Saturday, March 7, 2009

Founders & Benefactors - Fr Edward Dowler

Given by the Vice-Principal, Fr Edward Dowler, during a Mass of Requiem for the founders of St Stephen's House, former Principals and the founders & Superiors of the Society of St John the Evangelist in whose original buildings the House now resides. The Mass was organized by a group of students on the eve of our commemoration of Bishop Edward King, principal founder of St Stephen's House.

When I was studying at Cambridge, the Regius Professor of Divinity, David Ford gave a very interesting inaugural lecture in which he talked about academics who say, ‘I’m so busy teaching that I never have time to get on with my own work’. It is, he argued, actually an absurd statement to make. Although it may an appear to academic as he or she sits in a library reading a book that they’re just getting on with their own work, in fact there is no such thing as one’s own work because all academic work is a community endeavour. The book that that he or she is reading, the library in which they sit, the university post that enables them to be there in the first place: all of these are dependent upon an academic community. There is literally no such thing as one’s own work, so much does our ability to do any academic work depend upon the achievements of others. Thus, Professor Ford argued, academics should not see teaching as an annoying distraction from ‘their own work’, but as an integral part of a joint community endeavour.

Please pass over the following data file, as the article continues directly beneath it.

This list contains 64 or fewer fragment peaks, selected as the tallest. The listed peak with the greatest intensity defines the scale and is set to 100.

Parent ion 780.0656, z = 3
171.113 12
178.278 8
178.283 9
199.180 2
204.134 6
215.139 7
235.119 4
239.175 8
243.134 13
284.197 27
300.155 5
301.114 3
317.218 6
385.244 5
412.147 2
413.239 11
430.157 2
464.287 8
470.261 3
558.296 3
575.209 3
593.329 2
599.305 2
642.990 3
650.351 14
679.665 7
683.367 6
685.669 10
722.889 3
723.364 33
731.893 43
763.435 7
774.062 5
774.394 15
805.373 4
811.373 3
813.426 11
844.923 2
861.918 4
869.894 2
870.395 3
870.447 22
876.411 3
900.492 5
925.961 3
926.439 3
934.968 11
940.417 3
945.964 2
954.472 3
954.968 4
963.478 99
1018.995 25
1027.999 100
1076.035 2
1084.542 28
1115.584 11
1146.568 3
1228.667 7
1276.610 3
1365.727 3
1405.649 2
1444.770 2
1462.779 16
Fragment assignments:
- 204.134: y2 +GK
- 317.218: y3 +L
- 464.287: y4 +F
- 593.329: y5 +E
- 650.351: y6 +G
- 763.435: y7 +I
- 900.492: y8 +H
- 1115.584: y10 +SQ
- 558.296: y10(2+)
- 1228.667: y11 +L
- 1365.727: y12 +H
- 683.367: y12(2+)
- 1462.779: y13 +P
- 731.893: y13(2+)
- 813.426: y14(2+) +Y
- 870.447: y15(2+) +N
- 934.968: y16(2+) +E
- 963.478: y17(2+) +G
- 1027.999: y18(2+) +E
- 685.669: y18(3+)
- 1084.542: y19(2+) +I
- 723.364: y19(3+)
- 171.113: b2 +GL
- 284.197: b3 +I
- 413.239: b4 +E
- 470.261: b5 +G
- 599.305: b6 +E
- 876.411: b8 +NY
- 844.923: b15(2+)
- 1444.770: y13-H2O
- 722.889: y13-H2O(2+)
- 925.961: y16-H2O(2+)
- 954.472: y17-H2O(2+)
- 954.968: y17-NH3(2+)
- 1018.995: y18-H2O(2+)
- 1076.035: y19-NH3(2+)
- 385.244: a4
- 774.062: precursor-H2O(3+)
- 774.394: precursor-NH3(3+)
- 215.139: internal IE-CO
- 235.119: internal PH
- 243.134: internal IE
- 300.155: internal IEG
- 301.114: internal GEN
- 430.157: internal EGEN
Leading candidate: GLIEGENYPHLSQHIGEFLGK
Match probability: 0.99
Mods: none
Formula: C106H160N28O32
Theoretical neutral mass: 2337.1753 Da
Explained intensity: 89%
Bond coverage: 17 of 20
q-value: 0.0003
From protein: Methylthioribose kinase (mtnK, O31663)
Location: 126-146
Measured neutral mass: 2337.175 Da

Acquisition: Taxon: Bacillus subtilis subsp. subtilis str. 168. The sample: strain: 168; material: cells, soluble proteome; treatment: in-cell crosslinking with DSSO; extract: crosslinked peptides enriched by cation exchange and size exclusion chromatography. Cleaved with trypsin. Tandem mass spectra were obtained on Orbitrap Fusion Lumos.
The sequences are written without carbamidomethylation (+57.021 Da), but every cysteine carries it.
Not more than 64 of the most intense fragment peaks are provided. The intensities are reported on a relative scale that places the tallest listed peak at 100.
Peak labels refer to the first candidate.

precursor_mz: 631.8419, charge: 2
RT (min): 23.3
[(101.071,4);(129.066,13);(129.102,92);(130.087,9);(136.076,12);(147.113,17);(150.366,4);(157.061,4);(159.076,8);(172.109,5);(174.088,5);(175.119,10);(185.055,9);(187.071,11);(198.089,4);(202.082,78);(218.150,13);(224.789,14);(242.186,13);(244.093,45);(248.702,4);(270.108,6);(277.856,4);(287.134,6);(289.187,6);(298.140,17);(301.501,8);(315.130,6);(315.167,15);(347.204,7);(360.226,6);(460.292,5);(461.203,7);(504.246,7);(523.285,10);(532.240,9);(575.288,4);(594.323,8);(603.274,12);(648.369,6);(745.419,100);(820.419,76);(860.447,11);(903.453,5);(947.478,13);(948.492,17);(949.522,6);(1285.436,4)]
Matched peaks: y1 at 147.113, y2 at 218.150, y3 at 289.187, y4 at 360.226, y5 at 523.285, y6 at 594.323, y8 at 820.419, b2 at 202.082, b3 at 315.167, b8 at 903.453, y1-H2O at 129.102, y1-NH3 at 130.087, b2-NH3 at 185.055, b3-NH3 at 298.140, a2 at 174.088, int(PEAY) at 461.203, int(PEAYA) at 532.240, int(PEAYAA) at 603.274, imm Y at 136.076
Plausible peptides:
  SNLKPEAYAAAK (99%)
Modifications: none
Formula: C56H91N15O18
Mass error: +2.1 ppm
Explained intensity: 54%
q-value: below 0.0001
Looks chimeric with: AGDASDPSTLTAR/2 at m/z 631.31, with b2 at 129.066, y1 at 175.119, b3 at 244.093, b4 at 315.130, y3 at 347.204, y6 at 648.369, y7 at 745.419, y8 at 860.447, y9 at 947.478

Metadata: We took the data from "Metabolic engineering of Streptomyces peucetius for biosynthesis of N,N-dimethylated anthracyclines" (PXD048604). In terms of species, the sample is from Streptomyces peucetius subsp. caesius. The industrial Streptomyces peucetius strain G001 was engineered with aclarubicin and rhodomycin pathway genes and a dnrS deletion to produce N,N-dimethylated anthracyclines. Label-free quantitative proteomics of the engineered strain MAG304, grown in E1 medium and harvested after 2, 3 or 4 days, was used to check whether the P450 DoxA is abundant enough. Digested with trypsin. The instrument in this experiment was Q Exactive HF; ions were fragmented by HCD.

A similar individualism can pervade the Church at times when we talk about my vocation, my ministry, even dare one say, my faith journey. Officially I hope that we are all agreed that the primary vocation is that of the entire Church to be God’s priestly people and it is only within that priesthood that I can talk about being a priest at all. But all too often individualistic language creeps into our mindset, sometimes to the potentially very damaging extent of suggesting that my vocation is basically a private arrangement between myself and God in which others are not really involved. And again, as with academics, we should note that this is not only theologically wrong, but also just plain inaccurate. Anything that I in my ministry as a priest ever have achieved or ever could achieve is a result of the work of countless others within the royal priesthood of the Church who have brought both me and my brothers and sisters in Christ to where we are today.

Today and tomorrow as we commemorate and give thanks for our founders and benefactors here at St Stephen's House, I think this is an important thing for us to remember. Schooled as we are in highly individualistic ways of thinking, we can so easily forget that all our efforts, however great and heroic they may be are only ones that we can make because we stand on the shoulders of others. We give thanks to God for them, and commend them to his merciful keeping.